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Clark County special events director knows how to draw a crowd

Vegas Voices is a weekly series highlighting notable Las Vegans.

If not for a few keggers back in the day, there might never have been a Reggae in the Desert.

Or Jazz in the Park.

Or Extreme Thing.

Or Age of Chivalry Renaissance Fair.

These are but a few of the festivals created by Clark County Special Events Director Brian Saliba.

In addition to launching those events, Saliba has booked hundreds of shows at dozens of venues around town since the early 1990s. He also founded the Vegas Music Summit, which over the course of 10 years has helped bring then-unsigned Vegas bands such as Imagine Dragons and Otherwise to the attention of the industry. And he’s long been a crucial advocate for the local all-ages music scene.

Where did it all start?

Grab a red Solo cup and find out.

Review-Journal: What was your entree into booking shows?

Saliba: I was the guy in high school doing the keg parties. I moved into college and started adding DJs and grew through that real quick, so I decided to start adding bands.

My first real show was at the Huntridge Theater in 1992. It was a benefit show for AIDS of Nevada. The headliner was The Skeletones.

We raised a good amount of money, donated $5,000.

And then my first real show that kind of got me hooked on everything was when I was doing all the entertainment at UNLV for student government. We did Carrot Top at Artemus Ham Hall. That was my first big show I ever tried. We sold it out. Did 1,000 paid (admission).

When did you realize that you could make a career out of this?

I kind of saw that when we started Extreme Thing. I took a job with Clark County as their special events director. We were challenged with creating a community programming structure.

We started Extreme Thing as a little neighborhood event at a community center with a bunch of bands, some portable skate ramps, and the first time out, it did 3,000 kids.

Then they started opening all these concrete skateboard parks. Desert Breeze was brand new, so we figured, ‘Let’s move Extreme Thing there and see if it develops.’ Right out of the gate, year one, we did 5,000 people.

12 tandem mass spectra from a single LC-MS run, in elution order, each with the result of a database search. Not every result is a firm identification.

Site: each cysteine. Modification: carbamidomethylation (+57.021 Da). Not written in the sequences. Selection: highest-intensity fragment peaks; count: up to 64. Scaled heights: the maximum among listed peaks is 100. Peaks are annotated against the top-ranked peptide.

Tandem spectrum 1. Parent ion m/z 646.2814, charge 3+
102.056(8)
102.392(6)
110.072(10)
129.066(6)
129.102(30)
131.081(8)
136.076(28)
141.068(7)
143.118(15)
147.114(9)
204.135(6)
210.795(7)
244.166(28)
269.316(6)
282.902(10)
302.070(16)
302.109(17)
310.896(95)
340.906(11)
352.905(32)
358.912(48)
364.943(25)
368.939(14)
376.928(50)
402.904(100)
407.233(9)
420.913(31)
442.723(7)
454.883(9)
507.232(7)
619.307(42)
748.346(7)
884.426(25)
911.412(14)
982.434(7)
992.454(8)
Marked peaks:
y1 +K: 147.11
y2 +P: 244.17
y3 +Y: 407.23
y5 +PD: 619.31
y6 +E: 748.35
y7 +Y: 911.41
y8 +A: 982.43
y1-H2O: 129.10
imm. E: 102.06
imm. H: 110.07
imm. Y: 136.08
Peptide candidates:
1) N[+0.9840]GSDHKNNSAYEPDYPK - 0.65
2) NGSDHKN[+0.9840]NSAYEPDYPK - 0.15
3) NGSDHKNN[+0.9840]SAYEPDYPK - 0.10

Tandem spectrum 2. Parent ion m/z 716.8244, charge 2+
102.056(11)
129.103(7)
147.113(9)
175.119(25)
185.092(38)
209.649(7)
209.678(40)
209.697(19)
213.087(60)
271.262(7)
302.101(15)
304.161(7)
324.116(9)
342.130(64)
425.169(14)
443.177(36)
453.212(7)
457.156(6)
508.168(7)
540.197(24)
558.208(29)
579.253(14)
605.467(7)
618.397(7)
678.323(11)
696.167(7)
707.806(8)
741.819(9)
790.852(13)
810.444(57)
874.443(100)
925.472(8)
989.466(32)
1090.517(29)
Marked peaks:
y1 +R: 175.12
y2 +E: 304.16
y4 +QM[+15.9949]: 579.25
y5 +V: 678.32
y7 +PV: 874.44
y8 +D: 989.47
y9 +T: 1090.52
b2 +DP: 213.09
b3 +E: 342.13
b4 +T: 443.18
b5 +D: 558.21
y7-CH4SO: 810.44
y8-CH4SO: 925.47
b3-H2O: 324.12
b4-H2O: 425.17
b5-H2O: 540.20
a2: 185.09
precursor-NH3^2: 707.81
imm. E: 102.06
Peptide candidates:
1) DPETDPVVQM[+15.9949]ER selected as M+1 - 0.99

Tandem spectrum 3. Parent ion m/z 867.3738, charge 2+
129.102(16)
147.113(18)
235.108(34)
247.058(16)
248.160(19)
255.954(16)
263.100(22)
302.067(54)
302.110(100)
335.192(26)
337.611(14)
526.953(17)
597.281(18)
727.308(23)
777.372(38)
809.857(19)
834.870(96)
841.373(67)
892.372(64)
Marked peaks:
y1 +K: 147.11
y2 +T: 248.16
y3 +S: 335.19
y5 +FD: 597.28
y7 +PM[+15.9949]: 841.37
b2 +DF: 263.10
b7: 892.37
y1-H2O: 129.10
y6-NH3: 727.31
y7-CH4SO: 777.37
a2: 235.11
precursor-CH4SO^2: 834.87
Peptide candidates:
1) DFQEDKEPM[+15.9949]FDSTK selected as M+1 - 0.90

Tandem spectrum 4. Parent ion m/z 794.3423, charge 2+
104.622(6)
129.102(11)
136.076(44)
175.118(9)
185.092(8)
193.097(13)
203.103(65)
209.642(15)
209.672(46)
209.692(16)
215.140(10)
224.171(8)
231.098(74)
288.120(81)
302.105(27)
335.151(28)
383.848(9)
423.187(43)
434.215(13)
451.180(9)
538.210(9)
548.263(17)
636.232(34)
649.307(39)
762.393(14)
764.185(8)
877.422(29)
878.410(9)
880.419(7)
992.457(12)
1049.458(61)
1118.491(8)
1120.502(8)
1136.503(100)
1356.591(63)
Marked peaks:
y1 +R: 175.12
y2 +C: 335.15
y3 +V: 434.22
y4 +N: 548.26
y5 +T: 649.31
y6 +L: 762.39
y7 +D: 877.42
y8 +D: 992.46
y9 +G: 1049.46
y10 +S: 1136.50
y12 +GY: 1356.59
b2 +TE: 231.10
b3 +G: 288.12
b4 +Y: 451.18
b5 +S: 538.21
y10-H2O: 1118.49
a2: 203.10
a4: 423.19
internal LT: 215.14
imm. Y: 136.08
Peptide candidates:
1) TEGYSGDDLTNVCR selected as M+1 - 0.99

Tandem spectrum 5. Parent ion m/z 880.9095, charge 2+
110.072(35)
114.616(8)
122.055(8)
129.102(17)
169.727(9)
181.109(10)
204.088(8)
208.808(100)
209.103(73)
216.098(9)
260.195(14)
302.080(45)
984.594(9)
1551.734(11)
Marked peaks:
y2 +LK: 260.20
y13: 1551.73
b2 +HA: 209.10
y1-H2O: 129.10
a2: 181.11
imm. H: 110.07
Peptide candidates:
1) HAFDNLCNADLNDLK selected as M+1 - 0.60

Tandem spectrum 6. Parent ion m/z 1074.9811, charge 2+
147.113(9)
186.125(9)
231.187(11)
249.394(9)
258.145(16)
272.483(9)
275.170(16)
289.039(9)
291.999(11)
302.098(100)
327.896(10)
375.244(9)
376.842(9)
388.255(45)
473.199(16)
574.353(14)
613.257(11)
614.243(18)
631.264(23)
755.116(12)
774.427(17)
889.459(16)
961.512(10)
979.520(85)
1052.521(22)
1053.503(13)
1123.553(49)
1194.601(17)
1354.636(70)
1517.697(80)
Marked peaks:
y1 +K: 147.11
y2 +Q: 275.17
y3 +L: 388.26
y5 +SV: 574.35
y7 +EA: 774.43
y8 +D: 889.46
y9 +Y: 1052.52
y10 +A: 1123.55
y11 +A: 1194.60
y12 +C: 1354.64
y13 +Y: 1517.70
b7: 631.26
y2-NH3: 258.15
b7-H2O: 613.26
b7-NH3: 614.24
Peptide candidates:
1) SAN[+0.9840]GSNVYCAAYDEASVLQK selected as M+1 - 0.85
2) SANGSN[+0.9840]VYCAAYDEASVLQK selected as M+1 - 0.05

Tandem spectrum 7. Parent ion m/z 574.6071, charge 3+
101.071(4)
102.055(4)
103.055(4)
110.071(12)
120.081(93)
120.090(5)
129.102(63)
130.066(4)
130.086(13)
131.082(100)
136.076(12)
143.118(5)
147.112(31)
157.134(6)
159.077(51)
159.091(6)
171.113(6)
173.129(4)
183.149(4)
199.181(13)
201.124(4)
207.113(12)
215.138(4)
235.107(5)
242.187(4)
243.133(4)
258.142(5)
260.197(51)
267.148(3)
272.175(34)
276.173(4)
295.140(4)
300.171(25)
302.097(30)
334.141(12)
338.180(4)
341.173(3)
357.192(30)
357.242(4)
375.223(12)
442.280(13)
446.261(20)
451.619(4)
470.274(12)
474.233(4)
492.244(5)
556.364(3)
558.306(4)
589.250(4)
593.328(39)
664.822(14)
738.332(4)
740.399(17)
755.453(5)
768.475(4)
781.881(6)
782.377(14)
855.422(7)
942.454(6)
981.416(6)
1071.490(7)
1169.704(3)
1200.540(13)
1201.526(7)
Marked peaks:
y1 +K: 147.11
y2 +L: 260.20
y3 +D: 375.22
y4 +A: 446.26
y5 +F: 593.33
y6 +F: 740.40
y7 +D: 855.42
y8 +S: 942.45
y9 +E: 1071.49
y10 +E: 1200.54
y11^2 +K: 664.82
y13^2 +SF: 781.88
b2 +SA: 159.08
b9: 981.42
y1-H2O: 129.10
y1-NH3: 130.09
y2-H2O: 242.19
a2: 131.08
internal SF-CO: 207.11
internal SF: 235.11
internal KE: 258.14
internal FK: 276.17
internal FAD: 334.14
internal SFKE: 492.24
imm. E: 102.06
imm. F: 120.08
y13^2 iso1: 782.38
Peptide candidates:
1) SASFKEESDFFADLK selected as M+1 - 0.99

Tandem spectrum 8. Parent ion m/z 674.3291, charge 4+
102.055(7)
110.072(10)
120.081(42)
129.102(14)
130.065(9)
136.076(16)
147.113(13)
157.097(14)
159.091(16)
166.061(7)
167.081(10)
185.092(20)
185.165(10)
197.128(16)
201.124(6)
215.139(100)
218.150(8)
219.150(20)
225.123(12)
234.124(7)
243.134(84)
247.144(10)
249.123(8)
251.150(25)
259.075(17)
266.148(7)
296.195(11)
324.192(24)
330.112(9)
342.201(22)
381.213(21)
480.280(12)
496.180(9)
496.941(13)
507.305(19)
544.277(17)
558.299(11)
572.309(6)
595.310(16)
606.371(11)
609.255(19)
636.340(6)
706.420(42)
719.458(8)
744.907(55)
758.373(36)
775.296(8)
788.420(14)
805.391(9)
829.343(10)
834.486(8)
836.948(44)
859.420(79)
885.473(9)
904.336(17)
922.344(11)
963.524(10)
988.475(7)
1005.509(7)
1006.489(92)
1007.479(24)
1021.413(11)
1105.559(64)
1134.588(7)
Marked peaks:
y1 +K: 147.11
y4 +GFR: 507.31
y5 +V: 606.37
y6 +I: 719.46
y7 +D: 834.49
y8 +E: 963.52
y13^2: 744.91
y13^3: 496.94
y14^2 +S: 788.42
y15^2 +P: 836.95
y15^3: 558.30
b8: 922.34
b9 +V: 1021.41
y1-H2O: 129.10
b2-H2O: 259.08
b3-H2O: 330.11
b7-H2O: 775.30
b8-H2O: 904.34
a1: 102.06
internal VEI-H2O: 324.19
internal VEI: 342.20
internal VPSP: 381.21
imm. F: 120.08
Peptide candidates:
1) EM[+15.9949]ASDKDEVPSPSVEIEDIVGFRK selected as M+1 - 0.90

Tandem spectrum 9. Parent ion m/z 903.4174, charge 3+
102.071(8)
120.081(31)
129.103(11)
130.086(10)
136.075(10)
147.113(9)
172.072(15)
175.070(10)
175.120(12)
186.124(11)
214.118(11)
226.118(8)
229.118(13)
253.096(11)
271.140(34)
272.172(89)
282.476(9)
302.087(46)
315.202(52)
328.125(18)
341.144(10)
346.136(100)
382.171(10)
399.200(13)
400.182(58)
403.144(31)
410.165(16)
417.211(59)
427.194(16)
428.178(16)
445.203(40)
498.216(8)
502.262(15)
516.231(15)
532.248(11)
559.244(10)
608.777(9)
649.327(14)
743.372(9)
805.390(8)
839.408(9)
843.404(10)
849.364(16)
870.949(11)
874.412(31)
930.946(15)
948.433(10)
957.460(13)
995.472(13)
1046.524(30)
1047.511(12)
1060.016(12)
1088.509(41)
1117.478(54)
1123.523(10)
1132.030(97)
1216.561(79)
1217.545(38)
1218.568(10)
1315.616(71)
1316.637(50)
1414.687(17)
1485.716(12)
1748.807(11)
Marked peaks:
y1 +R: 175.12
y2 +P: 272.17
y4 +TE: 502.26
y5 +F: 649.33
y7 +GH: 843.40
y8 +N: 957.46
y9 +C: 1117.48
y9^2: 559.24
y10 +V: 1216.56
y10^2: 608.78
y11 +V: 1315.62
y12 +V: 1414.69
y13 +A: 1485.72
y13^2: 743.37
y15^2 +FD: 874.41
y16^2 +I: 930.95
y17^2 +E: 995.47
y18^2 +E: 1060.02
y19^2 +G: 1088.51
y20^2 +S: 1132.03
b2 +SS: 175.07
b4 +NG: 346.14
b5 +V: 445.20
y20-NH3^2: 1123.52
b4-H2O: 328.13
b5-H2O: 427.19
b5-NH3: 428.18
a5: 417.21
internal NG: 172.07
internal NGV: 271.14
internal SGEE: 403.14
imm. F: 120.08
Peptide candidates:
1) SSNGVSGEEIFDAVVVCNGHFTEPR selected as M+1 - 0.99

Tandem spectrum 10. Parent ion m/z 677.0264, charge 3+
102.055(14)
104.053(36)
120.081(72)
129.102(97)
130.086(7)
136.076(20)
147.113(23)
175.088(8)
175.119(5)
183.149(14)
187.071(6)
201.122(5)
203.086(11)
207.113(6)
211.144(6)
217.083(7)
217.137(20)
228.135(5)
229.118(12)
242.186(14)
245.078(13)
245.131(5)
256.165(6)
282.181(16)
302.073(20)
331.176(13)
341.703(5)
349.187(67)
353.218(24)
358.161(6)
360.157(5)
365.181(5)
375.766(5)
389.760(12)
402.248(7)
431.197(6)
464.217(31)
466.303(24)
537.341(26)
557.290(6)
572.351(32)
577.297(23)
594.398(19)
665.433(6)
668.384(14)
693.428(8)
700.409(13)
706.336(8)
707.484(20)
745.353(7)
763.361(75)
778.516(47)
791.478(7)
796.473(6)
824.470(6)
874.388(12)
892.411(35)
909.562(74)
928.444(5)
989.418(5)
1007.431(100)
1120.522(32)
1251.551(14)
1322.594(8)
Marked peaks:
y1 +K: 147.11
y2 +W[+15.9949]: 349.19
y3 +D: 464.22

Year two was 8,000 people. By year three, we were hitting 10,000 kids. At that point I realized, ‘We’re on to something.’ I’d worked with Kevin Lyman and the Warped Tour, saw what he was doing, and was like ‘If Warped Tour isn’t going to come to this market, I can build this here.’

That’s kind of how it started, and it just kept spiraling.

That event ran 20, 21 years, and we peaked out at about 25,000 paid.

How have you seen Vegas evolve as a music market?

It’s developed quite a bit. We went from not even being on the map 15 years ago to all of a sudden being an incredible hotbed, which is why we started Vegas Music Summit. We had all this good talent in town, and nobody was taking notice.

So rather than play the label game and travel to L.A., bring all these bands with us and do these showcases, let’s bring (the music industry) to Vegas.

We curated a lineup of panelists — A&R guys, publishers, lawyers, managers, etc. — and fast-forward 10 years, now we actually have an established little music conference that we’ve been able to showcase bands like Imagine Dragons and Otherwise and help Parade of Lights or Ekoh.

We have a good, solid track record, so when we come to people and say, ‘Hey, there’s great talent in Vegas, you need to look at X, Y and Z,’ they actually take a look at them.

What do you think helped Vegas turn that corner and become a stronger market?

When you get one band that really sets that bar, a lot of people try to follow, they try to compete or at least maintain that level.

The bar was set fairly high early on when The Killers broke, and then it was followed up with bands like Escape the Fate, The Cab, Panic! at the Disco, all these bands that originated in Vegas.

All of a sudden, there was this kind of music mecca going on here, so a lot of people were really taking notice.

It certainly helps when you have two very successful acts like Imagine Dragons and The Killers representing Vegas every time they go out on the road. They’re helping push it.

Is there a booking that you’re especially fond of over the years?

When I first started, I was heavily influenced by punk bands, and one of the coolest bookings was when I had Blink-182 play UNLV’s campus on the quad.

I was so excited to have that band play, and 35 minutes into the show, the president of the university at the time, Carol Harter, shut the band down, said it was too loud.

I was so excited to finally get them, and it got pulled out right from beneath me. That’s the one thing I learned early on: There’s a lot of uncontrollables in this industry, and you’ve got to learn how to be flexible. If you can’t adapt, it’s hard to have a career doing this.

Getting to know Brian Saliba

Place you always take visitors

I always take them downtown. I think what’s going on downtown is relevant, and I think it paints a different picture for our community as a whole, that there is life outside of the Strip.

Favorite indulgence

Camping with my family or spending as much family time as I can, because work tends to overshadow that quite often.

Favorite vacation destination

Napa. Love wine country.

Favorite movie

“Black Panther” was really good, as far as what’s out currently. I don’t get out to movies often, but that one is at the top of my list right now.

Secret talent

Graphic design. I’ve got a pretty crazy portfolio. I’ve done quite a bit of art, and I don’t think a lot of people realize that’s what I went to college for, that’s how I got my start.

Contact Jason Bracelin at jbracelin@reviewjournal.com or 702-383-0476. Follow @JasonBracelin on Twitter.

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